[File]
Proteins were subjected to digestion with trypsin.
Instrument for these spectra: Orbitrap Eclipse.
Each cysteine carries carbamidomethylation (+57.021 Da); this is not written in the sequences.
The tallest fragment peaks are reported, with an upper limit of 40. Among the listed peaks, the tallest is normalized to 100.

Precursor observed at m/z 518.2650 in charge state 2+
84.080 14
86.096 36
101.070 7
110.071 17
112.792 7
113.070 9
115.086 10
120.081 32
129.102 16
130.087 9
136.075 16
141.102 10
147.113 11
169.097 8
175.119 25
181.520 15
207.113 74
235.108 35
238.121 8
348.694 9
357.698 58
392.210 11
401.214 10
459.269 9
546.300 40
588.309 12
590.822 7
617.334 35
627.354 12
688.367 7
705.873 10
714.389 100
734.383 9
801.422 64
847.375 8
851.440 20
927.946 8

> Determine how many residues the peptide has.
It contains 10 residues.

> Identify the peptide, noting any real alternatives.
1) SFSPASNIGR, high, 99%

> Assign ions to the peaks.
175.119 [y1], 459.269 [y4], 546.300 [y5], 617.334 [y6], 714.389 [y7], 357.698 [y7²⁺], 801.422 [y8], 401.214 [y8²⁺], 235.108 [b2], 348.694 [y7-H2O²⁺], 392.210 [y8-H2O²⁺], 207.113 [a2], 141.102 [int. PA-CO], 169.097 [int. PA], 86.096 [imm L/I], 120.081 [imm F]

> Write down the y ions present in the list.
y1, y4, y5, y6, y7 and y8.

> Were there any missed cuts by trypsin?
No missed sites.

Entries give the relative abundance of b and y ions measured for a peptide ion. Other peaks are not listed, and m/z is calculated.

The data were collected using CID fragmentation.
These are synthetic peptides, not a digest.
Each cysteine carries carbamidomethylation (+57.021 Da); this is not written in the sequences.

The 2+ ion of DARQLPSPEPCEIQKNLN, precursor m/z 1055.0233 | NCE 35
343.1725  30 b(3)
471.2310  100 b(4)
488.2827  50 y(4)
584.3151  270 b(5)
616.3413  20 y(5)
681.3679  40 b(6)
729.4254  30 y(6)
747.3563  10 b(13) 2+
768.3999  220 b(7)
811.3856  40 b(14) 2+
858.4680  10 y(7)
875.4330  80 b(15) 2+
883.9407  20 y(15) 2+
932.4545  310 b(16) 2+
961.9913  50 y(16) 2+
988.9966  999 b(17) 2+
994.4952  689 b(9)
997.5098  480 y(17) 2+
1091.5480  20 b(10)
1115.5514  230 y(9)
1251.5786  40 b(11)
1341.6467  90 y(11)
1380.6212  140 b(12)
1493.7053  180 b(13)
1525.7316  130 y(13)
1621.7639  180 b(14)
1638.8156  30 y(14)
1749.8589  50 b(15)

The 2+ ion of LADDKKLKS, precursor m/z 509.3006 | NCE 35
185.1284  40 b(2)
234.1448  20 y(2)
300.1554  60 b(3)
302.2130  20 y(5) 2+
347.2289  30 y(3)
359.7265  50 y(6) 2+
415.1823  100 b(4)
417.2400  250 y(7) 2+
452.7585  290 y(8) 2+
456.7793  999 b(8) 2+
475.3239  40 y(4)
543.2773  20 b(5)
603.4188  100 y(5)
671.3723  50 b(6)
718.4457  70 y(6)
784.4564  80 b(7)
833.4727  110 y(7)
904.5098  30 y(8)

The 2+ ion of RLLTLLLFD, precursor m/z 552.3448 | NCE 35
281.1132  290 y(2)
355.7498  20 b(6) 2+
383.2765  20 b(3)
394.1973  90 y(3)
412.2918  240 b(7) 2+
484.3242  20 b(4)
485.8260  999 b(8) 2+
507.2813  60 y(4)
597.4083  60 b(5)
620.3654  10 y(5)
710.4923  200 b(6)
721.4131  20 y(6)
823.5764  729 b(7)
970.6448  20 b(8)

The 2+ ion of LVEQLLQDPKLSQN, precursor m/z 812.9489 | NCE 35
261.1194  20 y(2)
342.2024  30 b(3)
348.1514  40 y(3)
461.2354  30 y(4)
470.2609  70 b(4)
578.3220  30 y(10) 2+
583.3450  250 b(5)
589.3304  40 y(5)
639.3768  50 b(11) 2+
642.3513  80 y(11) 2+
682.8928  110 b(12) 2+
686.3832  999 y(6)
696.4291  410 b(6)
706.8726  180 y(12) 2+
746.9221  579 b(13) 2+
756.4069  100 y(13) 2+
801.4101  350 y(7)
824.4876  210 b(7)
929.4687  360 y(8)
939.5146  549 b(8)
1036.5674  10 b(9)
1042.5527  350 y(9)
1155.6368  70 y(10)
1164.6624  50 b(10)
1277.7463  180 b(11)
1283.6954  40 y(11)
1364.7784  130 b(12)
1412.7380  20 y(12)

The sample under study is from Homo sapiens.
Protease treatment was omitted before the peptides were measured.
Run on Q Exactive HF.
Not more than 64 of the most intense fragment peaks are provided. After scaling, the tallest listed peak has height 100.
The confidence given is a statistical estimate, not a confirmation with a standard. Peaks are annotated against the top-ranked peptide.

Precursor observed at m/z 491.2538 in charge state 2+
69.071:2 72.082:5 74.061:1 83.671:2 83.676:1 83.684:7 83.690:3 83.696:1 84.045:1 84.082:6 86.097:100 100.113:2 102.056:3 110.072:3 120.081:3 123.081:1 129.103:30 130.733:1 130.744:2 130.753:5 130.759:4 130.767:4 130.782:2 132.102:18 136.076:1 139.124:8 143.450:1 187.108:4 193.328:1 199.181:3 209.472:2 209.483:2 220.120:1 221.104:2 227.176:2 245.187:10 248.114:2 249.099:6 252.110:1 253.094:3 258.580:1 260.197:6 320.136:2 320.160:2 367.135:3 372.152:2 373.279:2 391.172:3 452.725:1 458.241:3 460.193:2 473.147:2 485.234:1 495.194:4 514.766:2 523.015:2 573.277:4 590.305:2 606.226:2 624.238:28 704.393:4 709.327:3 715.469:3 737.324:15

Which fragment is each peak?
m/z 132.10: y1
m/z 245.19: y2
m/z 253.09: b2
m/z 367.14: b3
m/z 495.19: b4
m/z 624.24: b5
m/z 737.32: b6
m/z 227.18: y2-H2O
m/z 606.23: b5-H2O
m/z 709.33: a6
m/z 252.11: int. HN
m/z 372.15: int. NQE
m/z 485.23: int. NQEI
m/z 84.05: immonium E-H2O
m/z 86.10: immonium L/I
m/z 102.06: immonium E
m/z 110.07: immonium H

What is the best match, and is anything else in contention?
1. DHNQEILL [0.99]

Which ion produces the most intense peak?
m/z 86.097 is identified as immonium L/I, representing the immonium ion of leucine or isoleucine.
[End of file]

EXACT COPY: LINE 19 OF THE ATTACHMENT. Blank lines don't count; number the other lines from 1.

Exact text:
169.097 8